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Interactive Hotspots in Email: A Step-by-Step Guide

Interactivity continues to be one of the hottest trends in email design—and interactive hotspots are one of the most popular interactive elements in a marketer’s toolkit. Hotspots let your subscribers uncover additional information when they hover or click on an item in your email—and allow marketers to provide an additional layer of detail to their emails without making your email design feel too crowded.

In the February edition of our monthly newsletter, we used the power of interactive hotspots to show off some exciting updates we’ve made to the Litmus platform:

After we sent out the campaign, we received many questions from fellow email geeks about how exactly we created our hotspots—and how we made them work in Gmail. That’s why we’re here to share our step-by-step guide.

Read up on the details of how we designed and coded our hotspots below or check out the hotspot code on Litmus Builder—that’s where you find the exact placement of all the code elements we describe below.

1. Before you get started: Important considerations

Hover or click?

There are many different ways to code interactive hotspots in email. If I wanted hotspots that only activate on click or tap, I would consider using the Checkbox Hack, for example. However, we went with hotspots that activate on hover for a few reasons.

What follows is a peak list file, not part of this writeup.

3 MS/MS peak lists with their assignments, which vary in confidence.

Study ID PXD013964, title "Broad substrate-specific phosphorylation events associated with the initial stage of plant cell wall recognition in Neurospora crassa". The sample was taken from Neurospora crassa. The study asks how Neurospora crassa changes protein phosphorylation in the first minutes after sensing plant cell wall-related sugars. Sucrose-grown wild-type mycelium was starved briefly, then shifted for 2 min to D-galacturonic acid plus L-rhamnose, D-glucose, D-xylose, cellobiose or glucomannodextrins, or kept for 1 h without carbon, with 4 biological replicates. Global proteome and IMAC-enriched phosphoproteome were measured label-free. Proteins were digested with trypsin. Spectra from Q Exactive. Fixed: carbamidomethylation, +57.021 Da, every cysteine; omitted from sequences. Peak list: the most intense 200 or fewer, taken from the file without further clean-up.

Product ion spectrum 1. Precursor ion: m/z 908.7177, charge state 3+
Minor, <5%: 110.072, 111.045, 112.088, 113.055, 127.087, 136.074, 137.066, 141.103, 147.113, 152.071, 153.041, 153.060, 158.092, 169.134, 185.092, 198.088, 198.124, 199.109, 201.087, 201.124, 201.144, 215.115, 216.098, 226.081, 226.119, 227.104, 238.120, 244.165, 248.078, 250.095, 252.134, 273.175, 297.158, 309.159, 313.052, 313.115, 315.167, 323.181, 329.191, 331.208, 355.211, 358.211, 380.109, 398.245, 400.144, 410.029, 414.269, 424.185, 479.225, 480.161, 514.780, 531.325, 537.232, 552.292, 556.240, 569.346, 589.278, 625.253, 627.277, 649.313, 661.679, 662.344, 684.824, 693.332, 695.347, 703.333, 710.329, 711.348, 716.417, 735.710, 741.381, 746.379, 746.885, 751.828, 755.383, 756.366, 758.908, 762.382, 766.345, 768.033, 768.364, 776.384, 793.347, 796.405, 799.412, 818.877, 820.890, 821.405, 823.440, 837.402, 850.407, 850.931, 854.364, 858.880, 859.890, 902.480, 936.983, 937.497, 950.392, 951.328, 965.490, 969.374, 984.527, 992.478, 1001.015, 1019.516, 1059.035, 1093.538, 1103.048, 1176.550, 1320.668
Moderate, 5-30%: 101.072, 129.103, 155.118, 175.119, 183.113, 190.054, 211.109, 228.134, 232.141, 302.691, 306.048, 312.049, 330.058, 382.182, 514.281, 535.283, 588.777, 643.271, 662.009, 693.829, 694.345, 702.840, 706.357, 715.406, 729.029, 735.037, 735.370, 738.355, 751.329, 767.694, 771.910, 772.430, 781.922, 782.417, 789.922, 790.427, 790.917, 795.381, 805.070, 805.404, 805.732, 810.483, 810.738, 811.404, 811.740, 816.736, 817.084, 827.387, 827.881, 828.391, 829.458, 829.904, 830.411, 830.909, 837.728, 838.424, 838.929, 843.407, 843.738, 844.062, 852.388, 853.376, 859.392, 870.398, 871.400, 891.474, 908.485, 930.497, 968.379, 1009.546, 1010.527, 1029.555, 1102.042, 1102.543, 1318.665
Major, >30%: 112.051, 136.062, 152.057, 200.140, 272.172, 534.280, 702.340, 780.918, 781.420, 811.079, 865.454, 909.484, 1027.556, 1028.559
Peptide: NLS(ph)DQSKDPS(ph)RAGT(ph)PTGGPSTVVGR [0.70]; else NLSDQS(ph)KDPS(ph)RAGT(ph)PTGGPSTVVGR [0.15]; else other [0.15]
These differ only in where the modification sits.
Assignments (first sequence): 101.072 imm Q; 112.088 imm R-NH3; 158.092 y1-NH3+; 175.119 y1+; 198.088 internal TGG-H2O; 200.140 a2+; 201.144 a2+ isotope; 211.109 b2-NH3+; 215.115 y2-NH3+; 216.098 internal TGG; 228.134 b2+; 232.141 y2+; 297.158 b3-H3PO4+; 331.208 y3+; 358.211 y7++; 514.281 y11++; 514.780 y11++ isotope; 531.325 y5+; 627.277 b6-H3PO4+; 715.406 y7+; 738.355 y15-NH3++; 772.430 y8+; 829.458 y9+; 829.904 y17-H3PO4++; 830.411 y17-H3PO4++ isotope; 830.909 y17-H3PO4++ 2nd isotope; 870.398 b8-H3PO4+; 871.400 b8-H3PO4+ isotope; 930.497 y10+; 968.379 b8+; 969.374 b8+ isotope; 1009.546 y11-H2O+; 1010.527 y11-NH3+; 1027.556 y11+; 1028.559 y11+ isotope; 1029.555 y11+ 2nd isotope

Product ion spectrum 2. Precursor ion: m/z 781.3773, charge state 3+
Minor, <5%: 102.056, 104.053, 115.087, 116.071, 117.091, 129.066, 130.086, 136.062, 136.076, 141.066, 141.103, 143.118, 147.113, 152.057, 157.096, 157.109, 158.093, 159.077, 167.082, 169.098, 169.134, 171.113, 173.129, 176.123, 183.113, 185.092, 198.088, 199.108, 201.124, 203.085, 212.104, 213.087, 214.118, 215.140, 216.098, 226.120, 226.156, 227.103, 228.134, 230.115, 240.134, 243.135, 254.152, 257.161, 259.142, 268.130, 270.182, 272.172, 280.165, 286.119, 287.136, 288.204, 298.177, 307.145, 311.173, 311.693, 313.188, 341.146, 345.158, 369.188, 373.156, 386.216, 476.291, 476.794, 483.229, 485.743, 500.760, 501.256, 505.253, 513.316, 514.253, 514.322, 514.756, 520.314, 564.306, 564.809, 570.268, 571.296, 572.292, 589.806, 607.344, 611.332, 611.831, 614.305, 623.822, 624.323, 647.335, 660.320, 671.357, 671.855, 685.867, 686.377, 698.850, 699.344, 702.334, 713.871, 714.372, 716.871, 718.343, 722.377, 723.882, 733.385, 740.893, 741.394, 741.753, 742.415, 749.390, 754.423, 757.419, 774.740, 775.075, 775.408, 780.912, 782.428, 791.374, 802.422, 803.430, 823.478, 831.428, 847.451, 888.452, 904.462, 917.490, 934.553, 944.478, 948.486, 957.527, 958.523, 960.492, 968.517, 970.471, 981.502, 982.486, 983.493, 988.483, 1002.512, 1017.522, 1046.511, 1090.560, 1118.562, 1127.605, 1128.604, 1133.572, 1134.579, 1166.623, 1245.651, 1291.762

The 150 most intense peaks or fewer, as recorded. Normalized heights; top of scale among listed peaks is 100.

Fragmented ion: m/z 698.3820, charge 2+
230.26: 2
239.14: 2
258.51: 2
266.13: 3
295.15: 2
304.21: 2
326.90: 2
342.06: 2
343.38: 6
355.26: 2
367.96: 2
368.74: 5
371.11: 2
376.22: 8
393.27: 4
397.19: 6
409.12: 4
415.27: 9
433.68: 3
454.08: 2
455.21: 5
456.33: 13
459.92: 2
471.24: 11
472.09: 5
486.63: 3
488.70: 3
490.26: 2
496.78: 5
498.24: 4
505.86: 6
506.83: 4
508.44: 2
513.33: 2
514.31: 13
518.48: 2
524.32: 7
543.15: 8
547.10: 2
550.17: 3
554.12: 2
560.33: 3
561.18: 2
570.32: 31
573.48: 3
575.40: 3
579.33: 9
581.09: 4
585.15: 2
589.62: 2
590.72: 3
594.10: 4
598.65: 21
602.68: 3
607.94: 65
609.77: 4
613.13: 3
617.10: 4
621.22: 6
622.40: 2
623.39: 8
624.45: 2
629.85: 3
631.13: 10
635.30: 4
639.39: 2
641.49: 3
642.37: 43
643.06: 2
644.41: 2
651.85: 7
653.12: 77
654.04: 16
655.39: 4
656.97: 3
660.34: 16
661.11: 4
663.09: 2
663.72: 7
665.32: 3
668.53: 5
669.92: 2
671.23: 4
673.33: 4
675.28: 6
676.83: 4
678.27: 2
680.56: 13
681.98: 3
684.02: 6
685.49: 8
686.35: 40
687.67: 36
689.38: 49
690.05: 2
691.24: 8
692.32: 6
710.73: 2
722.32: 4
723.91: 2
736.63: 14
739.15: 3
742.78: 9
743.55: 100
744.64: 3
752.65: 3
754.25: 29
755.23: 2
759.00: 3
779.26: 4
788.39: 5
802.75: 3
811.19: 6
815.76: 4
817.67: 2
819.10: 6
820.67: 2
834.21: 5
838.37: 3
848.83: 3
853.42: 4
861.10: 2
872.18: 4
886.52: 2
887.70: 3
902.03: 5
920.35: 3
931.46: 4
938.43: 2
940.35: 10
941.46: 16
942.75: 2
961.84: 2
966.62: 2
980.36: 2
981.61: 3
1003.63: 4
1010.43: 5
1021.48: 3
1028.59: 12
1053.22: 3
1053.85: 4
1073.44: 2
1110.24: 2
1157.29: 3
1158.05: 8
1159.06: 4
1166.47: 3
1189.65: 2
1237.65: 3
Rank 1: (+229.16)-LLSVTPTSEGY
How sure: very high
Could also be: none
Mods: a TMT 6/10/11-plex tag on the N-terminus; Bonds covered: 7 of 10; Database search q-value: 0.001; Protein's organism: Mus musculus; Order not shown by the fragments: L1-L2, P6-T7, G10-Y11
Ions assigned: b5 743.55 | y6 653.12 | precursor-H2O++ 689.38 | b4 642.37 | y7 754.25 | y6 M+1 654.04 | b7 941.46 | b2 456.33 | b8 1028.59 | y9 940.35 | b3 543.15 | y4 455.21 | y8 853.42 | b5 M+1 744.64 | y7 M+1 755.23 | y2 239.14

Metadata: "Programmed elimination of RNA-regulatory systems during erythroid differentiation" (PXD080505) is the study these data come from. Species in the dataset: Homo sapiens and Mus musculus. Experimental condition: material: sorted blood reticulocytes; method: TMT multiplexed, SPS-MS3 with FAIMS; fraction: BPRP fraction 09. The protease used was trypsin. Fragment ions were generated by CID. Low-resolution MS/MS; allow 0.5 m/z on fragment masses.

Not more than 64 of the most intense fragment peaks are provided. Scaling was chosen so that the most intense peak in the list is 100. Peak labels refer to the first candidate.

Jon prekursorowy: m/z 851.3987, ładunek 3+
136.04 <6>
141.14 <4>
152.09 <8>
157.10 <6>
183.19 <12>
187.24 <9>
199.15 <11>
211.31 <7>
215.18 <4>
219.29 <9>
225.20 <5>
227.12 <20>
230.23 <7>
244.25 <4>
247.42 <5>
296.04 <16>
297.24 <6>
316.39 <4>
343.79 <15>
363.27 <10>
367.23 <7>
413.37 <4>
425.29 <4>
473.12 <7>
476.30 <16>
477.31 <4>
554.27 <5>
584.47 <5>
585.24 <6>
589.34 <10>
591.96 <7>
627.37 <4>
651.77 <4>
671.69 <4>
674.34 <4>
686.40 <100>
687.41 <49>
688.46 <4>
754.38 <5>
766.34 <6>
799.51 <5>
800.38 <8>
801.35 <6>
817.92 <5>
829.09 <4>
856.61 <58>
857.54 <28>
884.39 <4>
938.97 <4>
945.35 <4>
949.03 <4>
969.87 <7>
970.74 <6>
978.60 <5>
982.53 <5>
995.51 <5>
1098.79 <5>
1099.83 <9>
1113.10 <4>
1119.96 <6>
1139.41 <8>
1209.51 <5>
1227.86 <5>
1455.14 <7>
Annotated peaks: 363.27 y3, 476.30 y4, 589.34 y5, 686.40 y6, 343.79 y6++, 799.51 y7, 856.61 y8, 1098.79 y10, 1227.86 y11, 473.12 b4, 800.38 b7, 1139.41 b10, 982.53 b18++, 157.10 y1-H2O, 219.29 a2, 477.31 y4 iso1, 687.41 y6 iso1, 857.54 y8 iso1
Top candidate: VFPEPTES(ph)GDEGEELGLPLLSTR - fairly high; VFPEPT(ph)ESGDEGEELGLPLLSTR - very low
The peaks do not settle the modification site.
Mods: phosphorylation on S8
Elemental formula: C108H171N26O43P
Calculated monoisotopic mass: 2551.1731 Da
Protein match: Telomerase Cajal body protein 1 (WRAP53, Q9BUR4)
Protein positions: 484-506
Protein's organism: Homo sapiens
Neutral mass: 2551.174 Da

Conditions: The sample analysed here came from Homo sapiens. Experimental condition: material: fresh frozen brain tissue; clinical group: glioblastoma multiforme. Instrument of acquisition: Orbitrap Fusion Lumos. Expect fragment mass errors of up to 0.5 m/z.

First, :hover is better supported in email clients than :checked—especially in one of our largest email clients, Gmail. Secondly, interactivity is still not very common in email so I wanted to make it as easy as possible for users to discover that they can interact with it. After all, hovering over a hotspot and seeing a tooltip appear immediately takes less effort than hovering and then clicking. Because I wanted to find a way that balanced functionality and support for the widest audience possible, hovered hotspots were the way to go.

Email client support: Are hotspots effective for your audience?

Interactive hotspots are a great way to make your email more engaging and more effective, but—like many interactive techniques—they aren’t supported in all email clients.

Before incorporating this technique into your repertoire, you definitely want to consider which email clients matter most to you and your stakeholders. According to Email Client Market Share, 79% of all email clients support the fully interactive versions of this hotspot technique. But your audience’s email client usage might look completely different from the global average. Take a close look at your own business’ market share for the most accurate data.